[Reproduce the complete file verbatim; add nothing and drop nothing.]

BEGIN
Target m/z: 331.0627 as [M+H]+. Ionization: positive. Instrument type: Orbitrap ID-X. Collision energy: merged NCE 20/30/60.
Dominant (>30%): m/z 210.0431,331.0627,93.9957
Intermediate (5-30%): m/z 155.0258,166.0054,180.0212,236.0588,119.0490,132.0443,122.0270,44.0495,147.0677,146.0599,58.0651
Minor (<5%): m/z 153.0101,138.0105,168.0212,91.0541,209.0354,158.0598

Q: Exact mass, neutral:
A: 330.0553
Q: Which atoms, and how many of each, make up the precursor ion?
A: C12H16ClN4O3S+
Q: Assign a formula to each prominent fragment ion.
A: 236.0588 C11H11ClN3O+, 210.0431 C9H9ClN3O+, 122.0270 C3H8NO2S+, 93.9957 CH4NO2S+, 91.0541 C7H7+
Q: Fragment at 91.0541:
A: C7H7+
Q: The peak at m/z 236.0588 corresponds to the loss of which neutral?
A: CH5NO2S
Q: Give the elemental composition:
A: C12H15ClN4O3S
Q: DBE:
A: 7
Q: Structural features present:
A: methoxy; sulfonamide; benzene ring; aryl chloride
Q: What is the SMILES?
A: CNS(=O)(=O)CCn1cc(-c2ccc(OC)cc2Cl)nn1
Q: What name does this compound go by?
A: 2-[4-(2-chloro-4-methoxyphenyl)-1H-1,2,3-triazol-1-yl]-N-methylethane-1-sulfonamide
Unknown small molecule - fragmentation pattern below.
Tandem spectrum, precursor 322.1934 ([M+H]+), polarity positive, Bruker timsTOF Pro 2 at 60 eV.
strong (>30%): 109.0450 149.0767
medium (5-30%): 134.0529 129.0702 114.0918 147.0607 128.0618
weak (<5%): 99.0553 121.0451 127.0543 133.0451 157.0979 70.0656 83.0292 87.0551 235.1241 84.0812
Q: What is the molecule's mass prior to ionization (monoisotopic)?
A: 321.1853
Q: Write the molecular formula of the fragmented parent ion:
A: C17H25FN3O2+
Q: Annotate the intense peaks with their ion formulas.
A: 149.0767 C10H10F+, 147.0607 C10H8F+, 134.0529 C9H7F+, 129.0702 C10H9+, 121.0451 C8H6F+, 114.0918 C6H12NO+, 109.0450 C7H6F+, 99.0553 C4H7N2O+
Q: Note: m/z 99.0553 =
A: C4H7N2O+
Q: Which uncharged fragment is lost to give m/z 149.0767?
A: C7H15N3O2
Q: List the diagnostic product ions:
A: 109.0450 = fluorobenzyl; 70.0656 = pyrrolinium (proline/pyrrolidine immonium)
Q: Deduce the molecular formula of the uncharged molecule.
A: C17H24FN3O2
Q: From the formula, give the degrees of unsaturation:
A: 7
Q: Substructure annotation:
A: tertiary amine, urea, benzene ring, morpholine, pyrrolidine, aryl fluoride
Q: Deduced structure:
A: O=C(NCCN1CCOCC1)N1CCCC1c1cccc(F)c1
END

Target m/z: 331.0627 as [M+H]+. Ionization: positive. Instrument type: Orbitrap ID-X. Collision energy: merged NCE 20/30/60.
Dominant (>30%): m/z 210.0431,331.0627,93.9957
Intermediate (5-30%): m/z 155.0258,166.0054,180.0212,236.0588,119.0490,132.0443,122.0270,44.0495,147.0677,146.0599,58.0651
Minor (<5%): m/z 153.0101,138.0105,168.0212,91.0541,209.0354,158.0598

Q: Exact mass, neutral:
A: 330.0553
Q: Which atoms, and how many of each, make up the precursor ion?
A: C12H16ClN4O3S+
Q: Assign a formula to each prominent fragment ion.
A: 236.0588 C11H11ClN3O+, 210.0431 C9H9ClN3O+, 122.0270 C3H8NO2S+, 93.9957 CH4NO2S+, 91.0541 C7H7+
Q: Fragment at 91.0541:
A: C7H7+
Q: The peak at m/z 236.0588 corresponds to the loss of which neutral?
A: CH5NO2S
Q: Give the elemental composition:
A: C12H15ClN4O3S
Q: DBE:
A: 7
Q: Structural features present:
A: methoxy; sulfonamide; benzene ring; aryl chloride
Q: What is the SMILES?
A: CNS(=O)(=O)CCn1cc(-c2ccc(OC)cc2Cl)nn1
Q: What name does this compound go by?
A: 2-[4-(2-chloro-4-methoxyphenyl)-1H-1,2,3-triazol-1-yl]-N-methylethane-1-sulfonamide
Unknown small molecule - fragmentation pattern below.
Tandem spectrum, precursor 322.1934 ([M+H]+), polarity positive, Bruker timsTOF Pro 2 at 60 eV.
strong (>30%): 109.0450 149.0767
medium (5-30%): 134.0529 129.0702 114.0918 147.0607 128.0618
weak (<5%): 99.0553 121.0451 127.0543 133.0451 157.0979 70.0656 83.0292 87.0551 235.1241 84.0812
Q: What is the molecule's mass prior to ionization (monoisotopic)?
A: 321.1853
Q: Write the molecular formula of the fragmented parent ion:
A: C17H25FN3O2+
Q: Annotate the intense peaks with their ion formulas.
A: 149.0767 C10H10F+, 147.0607 C10H8F+, 134.0529 C9H7F+, 129.0702 C10H9+, 121.0451 C8H6F+, 114.0918 C6H12NO+, 109.0450 C7H6F+, 99.0553 C4H7N2O+
Q: Note: m/z 99.0553 =
A: C4H7N2O+
Q: Which uncharged fragment is lost to give m/z 149.0767?
A: C7H15N3O2
Q: List the diagnostic product ions:
A: 109.0450 = fluorobenzyl; 70.0656 = pyrrolinium (proline/pyrrolidine immonium)
Q: Deduce the molecular formula of the uncharged molecule.
A: C17H24FN3O2
Q: From the formula, give the degrees of unsaturation:
A: 7
Q: Substructure annotation:
A: tertiary amine, urea, benzene ring, morpholine, pyrrolidine, aryl fluoride
Q: Deduced structure:
A: O=C(NCCN1CCOCC1)N1CCCC1c1cccc(F)c1